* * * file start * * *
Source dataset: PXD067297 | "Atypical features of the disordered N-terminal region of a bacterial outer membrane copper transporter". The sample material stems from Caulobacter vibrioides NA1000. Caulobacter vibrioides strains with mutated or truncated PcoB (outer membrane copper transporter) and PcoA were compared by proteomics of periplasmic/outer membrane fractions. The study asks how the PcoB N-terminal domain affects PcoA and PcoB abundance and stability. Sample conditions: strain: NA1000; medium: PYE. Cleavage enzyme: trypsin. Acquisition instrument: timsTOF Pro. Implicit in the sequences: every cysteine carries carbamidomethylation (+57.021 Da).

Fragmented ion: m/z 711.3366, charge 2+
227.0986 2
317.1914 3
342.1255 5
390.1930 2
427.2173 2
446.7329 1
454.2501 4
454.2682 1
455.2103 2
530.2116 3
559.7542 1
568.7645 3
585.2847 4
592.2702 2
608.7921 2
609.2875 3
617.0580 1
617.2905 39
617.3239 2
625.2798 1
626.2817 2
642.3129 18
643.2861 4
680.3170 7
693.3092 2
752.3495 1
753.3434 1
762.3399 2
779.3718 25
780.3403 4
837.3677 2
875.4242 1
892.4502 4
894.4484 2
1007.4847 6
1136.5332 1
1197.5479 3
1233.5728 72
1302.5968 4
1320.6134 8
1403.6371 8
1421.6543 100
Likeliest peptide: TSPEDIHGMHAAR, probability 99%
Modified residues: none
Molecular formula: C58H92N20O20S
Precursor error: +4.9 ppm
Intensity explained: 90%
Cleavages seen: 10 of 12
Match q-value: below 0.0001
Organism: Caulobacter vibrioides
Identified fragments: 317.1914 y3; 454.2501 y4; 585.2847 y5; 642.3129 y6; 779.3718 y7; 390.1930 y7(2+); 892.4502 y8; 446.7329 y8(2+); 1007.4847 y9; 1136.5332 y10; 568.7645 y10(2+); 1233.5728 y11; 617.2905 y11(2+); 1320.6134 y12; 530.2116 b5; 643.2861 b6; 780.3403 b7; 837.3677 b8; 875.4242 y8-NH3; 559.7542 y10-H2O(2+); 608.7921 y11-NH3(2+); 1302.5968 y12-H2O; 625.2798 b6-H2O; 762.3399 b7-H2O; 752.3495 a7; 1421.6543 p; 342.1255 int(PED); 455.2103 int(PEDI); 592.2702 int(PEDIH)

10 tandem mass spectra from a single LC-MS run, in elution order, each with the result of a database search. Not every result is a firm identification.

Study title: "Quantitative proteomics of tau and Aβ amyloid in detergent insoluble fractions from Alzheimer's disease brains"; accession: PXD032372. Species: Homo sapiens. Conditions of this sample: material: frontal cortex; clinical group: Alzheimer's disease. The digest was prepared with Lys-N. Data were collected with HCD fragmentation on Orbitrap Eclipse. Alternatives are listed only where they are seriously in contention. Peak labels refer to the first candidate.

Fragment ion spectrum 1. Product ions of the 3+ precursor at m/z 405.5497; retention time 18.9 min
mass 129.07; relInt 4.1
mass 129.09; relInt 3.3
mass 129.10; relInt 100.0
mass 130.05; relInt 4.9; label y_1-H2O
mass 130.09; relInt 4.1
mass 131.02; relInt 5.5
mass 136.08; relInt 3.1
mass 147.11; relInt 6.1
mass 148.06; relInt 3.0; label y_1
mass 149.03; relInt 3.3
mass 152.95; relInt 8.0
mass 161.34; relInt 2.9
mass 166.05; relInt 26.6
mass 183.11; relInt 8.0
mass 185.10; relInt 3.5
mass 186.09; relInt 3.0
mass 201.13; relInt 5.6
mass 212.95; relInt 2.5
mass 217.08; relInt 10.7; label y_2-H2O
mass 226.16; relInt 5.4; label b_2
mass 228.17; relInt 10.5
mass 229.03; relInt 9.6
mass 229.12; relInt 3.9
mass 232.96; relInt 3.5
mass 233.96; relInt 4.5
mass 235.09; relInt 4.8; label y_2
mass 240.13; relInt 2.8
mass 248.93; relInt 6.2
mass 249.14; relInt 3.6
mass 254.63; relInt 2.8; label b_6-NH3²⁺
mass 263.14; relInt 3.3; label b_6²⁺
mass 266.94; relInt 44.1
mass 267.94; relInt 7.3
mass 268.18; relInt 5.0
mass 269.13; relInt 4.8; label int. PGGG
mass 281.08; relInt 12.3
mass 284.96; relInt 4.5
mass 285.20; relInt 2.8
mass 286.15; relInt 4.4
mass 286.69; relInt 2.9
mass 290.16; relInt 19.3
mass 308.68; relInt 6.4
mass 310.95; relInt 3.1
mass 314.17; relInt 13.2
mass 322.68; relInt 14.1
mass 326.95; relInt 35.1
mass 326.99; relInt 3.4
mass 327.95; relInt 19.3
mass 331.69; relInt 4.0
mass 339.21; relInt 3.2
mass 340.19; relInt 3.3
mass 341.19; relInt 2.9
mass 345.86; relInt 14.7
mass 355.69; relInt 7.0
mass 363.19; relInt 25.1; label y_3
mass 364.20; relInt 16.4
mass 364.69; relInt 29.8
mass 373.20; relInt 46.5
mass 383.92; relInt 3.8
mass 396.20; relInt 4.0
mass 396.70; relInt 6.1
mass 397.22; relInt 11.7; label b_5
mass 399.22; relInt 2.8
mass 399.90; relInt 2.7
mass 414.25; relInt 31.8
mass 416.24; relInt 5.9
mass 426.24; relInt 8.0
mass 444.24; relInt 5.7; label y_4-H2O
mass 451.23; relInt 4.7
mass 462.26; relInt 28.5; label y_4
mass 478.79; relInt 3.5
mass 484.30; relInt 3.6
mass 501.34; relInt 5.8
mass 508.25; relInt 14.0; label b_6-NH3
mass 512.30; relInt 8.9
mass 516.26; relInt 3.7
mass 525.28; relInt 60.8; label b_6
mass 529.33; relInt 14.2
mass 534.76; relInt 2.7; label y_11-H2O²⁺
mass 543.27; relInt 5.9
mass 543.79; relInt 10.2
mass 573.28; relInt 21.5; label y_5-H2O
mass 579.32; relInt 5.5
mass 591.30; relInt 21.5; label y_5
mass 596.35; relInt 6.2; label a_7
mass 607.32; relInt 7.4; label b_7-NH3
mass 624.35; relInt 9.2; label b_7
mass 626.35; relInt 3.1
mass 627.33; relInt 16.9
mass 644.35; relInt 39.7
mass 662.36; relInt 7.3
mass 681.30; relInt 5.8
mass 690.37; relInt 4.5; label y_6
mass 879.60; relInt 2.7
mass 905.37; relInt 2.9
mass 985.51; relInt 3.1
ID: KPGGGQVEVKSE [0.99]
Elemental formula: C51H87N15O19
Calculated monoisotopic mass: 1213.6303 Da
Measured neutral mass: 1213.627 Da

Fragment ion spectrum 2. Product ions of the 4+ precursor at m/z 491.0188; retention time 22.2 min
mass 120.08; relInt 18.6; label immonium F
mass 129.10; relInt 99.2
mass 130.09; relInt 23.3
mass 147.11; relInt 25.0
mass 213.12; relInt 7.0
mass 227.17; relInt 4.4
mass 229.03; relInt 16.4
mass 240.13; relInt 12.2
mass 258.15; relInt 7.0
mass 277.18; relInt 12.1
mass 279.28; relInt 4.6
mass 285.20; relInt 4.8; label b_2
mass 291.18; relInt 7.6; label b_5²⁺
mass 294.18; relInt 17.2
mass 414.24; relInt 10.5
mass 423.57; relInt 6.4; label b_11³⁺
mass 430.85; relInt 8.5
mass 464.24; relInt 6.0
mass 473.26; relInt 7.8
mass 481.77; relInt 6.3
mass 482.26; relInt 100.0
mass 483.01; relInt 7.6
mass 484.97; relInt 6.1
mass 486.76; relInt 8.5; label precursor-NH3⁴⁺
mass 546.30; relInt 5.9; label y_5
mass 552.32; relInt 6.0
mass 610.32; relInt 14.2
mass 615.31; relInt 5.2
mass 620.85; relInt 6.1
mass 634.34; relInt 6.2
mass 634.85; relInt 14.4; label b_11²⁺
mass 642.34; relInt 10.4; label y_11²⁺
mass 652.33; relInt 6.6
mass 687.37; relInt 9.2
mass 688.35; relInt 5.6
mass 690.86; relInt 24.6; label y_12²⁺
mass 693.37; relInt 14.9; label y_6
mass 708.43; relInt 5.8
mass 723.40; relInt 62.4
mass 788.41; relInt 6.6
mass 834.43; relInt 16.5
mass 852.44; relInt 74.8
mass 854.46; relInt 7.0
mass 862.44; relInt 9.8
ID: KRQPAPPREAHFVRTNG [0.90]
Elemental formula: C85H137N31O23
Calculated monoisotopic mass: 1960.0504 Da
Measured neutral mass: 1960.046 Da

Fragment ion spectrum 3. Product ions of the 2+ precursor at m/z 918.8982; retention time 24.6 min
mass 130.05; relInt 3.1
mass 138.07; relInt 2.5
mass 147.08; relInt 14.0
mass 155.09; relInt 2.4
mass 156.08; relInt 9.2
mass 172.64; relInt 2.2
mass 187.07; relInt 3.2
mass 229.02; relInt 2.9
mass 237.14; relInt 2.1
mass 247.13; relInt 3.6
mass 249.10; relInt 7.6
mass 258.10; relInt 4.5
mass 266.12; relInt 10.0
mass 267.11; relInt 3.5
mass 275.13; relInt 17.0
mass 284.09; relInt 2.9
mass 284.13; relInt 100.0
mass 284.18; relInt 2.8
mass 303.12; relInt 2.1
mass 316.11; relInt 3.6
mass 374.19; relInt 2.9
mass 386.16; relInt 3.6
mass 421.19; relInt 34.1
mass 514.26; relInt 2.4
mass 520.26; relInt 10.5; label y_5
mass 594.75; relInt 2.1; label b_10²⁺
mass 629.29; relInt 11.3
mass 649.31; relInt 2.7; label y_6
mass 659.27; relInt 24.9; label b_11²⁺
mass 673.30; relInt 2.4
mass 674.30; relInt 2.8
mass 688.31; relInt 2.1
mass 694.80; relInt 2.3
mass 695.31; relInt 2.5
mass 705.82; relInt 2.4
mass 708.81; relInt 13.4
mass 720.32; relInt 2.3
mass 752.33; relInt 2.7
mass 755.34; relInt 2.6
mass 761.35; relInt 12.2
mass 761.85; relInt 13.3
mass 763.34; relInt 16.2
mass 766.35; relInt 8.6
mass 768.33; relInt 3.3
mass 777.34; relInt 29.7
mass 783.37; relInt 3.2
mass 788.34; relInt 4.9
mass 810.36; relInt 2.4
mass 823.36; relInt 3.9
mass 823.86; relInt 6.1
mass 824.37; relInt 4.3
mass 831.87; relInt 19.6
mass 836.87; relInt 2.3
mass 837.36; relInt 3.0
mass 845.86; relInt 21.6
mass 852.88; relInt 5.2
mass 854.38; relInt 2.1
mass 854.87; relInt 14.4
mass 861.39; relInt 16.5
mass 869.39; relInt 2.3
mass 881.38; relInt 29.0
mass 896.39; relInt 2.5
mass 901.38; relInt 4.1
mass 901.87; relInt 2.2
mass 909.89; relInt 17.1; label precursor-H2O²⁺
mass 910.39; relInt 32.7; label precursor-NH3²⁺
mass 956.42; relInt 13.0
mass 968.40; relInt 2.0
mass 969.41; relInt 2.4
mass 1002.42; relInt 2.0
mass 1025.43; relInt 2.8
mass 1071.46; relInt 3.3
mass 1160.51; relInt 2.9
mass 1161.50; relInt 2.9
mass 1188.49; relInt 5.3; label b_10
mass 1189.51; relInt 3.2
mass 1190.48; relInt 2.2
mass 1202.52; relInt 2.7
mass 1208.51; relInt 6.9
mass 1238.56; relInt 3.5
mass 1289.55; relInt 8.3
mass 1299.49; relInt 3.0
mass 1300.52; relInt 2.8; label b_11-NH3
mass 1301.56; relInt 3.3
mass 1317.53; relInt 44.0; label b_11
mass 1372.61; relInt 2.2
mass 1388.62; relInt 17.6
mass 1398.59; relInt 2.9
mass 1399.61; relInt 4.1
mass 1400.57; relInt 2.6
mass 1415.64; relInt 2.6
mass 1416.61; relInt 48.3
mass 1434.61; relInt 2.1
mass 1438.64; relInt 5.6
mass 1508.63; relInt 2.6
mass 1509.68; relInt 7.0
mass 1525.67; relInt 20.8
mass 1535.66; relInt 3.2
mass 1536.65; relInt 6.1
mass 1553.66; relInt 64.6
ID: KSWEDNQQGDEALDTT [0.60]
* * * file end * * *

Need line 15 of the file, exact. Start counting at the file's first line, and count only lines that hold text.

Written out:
585.2847 4